A3. The carbon currency is designed to provide scalable debt-free finance for the decarbonization of all sectors of the economy, and for all countries around the globe. This finance will be highly targeted because the unit of account of the currency is coupled to carbon that is mitigated for the long-term. The carbon currency will have major secondary effects on financial markets and investment patterns.
Q4. Mitigated Tonnes per 100 years. Why 100 yrs? Will asset last 100 yrs?
A4. There is about 60-100 year delay before carbon emissions produce most of their short-term global warming effect. Long-term climate effects take place over a few thousands years. A 100-year period is sufficiently long for humanity to restructure the economy and to invent new climate mitigation technologies. A 100-year duration therefore represents the critical planning horizon for human civilisation when responding to climate change. It also corresponds to the standard period for assessing the global warming potential of greenhouse gases.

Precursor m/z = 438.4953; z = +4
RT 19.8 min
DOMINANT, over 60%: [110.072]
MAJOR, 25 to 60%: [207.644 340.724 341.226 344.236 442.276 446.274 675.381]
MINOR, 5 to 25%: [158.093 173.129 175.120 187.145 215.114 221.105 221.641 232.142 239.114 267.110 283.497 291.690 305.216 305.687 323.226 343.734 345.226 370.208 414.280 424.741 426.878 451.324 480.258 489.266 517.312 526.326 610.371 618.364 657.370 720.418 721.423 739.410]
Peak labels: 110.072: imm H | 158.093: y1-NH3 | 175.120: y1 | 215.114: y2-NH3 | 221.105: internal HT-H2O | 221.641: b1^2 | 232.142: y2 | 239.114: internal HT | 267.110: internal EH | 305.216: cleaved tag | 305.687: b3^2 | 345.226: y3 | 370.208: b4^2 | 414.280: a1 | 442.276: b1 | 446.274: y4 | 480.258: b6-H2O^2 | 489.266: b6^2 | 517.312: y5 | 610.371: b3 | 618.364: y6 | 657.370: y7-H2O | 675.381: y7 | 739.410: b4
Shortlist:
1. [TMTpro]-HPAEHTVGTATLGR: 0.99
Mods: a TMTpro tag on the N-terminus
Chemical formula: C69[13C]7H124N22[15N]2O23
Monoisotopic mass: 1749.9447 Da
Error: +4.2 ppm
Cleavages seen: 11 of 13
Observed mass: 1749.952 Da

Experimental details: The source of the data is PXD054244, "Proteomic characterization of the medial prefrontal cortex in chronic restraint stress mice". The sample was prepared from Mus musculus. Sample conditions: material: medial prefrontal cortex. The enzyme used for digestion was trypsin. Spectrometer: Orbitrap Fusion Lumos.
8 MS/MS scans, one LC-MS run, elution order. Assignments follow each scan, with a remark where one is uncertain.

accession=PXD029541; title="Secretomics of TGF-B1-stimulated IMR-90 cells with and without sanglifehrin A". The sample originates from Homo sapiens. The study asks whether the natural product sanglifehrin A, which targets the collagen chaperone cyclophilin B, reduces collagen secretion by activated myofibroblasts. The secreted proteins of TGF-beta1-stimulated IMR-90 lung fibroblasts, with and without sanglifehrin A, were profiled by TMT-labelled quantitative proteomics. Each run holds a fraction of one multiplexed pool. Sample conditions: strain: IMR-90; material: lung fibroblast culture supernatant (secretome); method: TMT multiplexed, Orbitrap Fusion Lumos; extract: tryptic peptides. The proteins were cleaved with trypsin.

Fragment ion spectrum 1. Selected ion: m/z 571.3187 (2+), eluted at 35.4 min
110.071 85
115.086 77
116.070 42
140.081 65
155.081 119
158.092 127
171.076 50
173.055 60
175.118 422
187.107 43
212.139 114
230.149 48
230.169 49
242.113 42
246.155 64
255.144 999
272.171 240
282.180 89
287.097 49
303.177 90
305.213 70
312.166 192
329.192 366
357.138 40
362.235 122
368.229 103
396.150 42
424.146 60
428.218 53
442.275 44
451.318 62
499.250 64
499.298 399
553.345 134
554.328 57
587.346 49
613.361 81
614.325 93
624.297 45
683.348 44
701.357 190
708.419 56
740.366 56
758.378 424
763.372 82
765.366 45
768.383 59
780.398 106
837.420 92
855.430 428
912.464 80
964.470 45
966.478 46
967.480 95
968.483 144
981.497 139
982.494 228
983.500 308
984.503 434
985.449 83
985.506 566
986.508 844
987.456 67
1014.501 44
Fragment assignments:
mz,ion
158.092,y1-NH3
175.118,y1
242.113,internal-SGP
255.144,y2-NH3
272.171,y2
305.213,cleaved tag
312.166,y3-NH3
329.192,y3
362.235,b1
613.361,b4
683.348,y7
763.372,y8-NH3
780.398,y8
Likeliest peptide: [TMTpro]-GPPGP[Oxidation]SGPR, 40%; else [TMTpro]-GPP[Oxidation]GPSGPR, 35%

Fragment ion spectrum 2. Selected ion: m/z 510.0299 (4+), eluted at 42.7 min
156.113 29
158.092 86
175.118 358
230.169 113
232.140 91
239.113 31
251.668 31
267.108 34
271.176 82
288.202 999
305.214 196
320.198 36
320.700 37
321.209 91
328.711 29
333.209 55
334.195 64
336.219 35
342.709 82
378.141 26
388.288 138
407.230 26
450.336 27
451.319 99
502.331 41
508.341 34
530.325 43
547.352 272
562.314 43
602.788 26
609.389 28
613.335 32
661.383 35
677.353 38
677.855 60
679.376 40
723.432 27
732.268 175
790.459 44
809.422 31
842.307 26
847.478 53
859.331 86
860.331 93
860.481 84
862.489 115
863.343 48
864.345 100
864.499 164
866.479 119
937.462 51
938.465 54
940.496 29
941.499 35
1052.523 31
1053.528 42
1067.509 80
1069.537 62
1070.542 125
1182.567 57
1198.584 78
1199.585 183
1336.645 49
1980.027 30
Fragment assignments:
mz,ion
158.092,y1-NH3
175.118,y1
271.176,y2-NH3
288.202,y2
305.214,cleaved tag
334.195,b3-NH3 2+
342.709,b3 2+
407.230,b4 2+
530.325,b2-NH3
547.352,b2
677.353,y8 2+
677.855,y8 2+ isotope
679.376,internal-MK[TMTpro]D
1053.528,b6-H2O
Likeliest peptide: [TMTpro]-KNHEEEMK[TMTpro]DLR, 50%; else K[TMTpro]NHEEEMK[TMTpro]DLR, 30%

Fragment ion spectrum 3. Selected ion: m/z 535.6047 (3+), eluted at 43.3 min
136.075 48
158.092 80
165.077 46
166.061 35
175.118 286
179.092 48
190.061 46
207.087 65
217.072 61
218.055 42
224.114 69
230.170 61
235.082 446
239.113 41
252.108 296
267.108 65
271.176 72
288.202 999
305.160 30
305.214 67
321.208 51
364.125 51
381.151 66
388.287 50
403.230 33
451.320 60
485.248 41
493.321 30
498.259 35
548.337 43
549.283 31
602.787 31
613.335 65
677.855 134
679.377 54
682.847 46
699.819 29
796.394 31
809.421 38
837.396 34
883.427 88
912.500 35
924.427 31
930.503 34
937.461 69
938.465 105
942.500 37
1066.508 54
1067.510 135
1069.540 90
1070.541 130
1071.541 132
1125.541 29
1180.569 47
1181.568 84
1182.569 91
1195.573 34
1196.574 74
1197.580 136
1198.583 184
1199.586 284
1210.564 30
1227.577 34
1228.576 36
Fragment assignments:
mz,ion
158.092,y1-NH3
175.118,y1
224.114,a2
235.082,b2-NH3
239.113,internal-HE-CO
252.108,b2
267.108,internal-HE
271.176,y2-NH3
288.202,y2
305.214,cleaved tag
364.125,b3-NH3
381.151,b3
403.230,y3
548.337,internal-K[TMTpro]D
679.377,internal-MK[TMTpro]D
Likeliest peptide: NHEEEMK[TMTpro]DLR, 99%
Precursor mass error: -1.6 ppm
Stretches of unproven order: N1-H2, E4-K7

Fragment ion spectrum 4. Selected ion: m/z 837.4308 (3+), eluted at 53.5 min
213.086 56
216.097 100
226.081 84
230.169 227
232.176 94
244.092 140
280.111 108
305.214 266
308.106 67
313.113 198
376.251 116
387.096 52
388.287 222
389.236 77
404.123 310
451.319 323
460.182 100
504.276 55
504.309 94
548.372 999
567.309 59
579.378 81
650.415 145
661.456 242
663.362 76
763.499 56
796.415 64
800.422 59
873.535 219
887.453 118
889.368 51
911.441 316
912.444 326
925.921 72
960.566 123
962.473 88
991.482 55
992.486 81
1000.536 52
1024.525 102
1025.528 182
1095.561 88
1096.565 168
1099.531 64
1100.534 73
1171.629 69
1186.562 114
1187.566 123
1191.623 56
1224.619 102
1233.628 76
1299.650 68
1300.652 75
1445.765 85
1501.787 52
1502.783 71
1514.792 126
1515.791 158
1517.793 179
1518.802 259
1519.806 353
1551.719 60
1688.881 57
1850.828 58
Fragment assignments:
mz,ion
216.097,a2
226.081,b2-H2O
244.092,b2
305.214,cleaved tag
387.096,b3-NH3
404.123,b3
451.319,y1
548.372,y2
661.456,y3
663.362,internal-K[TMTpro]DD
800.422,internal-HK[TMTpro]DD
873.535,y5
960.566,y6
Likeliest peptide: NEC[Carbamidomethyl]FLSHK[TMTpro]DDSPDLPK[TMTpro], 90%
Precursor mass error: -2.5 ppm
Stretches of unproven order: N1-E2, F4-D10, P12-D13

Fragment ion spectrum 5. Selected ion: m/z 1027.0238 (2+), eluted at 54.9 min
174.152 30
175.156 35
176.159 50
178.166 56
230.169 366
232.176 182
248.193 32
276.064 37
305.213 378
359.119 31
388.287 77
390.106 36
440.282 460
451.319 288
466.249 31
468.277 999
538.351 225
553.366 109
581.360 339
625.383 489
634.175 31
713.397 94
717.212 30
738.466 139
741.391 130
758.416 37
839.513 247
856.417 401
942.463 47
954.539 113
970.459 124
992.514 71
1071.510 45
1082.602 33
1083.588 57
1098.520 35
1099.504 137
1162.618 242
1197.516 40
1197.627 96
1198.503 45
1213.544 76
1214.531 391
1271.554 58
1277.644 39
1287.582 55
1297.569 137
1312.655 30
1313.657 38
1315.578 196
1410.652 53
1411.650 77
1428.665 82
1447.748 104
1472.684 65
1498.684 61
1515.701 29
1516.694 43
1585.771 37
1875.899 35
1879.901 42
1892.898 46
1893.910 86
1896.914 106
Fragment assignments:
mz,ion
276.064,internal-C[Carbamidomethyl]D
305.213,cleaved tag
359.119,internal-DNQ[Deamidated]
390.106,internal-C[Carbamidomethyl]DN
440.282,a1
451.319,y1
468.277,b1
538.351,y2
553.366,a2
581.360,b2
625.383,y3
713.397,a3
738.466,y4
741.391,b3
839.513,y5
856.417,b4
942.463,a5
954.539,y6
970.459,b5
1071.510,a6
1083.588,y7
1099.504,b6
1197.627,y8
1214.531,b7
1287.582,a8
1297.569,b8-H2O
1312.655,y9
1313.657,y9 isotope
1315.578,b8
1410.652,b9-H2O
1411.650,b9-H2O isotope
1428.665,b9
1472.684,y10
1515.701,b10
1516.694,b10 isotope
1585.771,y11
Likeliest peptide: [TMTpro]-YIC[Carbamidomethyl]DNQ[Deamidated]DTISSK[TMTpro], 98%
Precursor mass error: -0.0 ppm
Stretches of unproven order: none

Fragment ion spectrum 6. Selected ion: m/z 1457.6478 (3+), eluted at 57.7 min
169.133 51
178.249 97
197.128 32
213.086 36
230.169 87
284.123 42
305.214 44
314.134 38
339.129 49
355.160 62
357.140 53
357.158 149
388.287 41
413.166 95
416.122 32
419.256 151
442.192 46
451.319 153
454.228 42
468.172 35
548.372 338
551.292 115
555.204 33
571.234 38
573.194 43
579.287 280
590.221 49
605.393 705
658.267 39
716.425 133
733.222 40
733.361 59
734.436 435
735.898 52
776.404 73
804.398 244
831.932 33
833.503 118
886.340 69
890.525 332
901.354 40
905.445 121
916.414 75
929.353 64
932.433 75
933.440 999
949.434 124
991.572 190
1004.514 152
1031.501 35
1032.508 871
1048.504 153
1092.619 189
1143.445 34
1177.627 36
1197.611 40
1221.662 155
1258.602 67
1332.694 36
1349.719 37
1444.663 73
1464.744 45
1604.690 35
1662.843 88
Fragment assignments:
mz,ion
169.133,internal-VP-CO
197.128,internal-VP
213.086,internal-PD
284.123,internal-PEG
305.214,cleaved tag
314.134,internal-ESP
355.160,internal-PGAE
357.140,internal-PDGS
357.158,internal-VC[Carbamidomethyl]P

Assets, such as farms, power plants and factories, might not last 100 years, and indeed most companies only last less than 10-30 years. The service level agreements for all assets requires that the carbon that leaks from the asset is accounted for—so that we can be sure that the global carbon stock take is reliable for the 100-year planning horizon. Therefore, for companies (with assets) that shut-down, there will be a novation clause for these companies that stipulates the hand-over of the asset to a long-lived third party who is required to ensure that there is no long-term carbon leakage. The significance of this novation clause for the handover will depend on the risk of carbon leakage. If the risk is low, then most of the carbon rewards can be paid ex ante to the project owner. If on the other hand, there is a significant risk of carbon leakage, then the third party will be issued a larger portion of the ex post carbon rewards because they have taken the responsibility for the asset and the carbon leakage. In conclusion, the service level agreements will include novation clauses that stipulate the need for a long-lived third party who can adopt the assets and the associated service-level agreements. A new secondary market will emerge, possibly involving insurance companies and re-insurance companies playing the role of the long-lived third parties.